www.marinedieseldirect.com is part of the TOAD Marine Supply. Order parts from this catalog online, by phone 616-820-0022, fax 616-396-1136 or email


Caution
General Information
Preparations For Starting
Before Starting
Starting Engine
Engine Break-in and General Running
Stopping the Engine
Decompression Lever
Instrument Panel
Wiring Diagram
Preparing Engine for Storage
Preparing Engine for Spring Service
Fuel Injection Timing
Diesel Valve Timing
Adjusting Fuel Timing
Decompression Device Adjustment
Fuel System
Fuel Bleeding
Oil Filter Change
Sea Water Pump and Impeller Replacement
Model 15 Sea Water Circulation Diagram
Model 12, 18, 20, 25, 25XP, 30, 40 & 50 Water
Fresh Water Circulation Diagram

Hurth Transmission
Periodic Service Chart for Engine
Marine Engine Warranty - Limited

Engine Specifications and Images
(by engine model)

M2-12
M3-20
M4-30
M-25XP
M-35
M-30
M-40
M-50
M-12
M-15
M-18
M-20
M-25

 

Model 15 Sea Water Circulation
Normal Range 135 to 144 F

1. Sea water enters thru sea water inlet

2. Through sea water valve when open

3. Into mixing tee to suction side of pump, located below water line

4. Out of pump by hose to inlet on side of block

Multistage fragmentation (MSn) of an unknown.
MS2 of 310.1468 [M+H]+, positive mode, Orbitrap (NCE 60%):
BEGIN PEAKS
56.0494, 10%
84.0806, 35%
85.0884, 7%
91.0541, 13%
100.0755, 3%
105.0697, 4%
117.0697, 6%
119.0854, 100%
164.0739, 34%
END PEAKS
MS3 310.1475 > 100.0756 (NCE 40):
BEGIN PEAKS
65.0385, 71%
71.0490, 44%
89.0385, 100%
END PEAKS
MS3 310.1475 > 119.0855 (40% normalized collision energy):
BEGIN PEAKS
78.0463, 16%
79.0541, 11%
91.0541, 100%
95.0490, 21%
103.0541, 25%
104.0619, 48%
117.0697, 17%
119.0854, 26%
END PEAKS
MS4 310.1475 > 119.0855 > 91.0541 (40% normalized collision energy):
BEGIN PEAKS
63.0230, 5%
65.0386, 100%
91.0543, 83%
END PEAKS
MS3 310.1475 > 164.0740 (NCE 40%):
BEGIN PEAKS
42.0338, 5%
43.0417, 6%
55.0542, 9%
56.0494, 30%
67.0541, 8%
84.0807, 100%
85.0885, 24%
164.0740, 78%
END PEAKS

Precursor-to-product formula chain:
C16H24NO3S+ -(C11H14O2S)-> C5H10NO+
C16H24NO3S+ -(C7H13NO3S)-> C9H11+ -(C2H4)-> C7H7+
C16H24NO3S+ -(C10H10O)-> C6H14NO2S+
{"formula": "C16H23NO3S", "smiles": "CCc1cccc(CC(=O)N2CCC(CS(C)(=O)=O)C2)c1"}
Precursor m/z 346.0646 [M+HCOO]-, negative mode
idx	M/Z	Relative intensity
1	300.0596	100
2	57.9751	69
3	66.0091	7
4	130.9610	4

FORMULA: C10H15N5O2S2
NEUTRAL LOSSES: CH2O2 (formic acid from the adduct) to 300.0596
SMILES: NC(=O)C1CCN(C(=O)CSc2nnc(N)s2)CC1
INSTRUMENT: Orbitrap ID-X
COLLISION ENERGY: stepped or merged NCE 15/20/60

5. Circulates through block into cylinder head

6. Leaves head on top front to exhaust manifold

7. Circulates through manifold to thermostat

8. Enters thermostat which remains closed during warm up, permitting a small amount 
of water to enter exhaust system for cooling and overboards.

9. As engine temperature rises the thermostat starts to open, permitting hot water to enter exhaust line. At the same time the same amount of cool sea water is drawn in by the pump to replace the discharge hot water. This is done through the mixing tee which is located below engine (or water line) to prevent air from entering the system.

10. There may be some fluctuation in engine temperature until engine stabilizes.

11. In areas of cold inlet say 50, you may notice some movement from 135 to 155 as engine R.P.M. are changed. This is less noticeable with warmer inlet water. The reason being that the colder water causes thermostat to react faster than engine temperature stabilizes.

12. It may appear at first that no water is being pumped overboard with the exhaust gases. However as long as water temperature is within operating range (135 - 155), there is a flow of water being pumped overboard which may be noticed only as a fine mist. This will continue until the thermostat directs the water flow overboard to allow for greater intake of cooler sea water.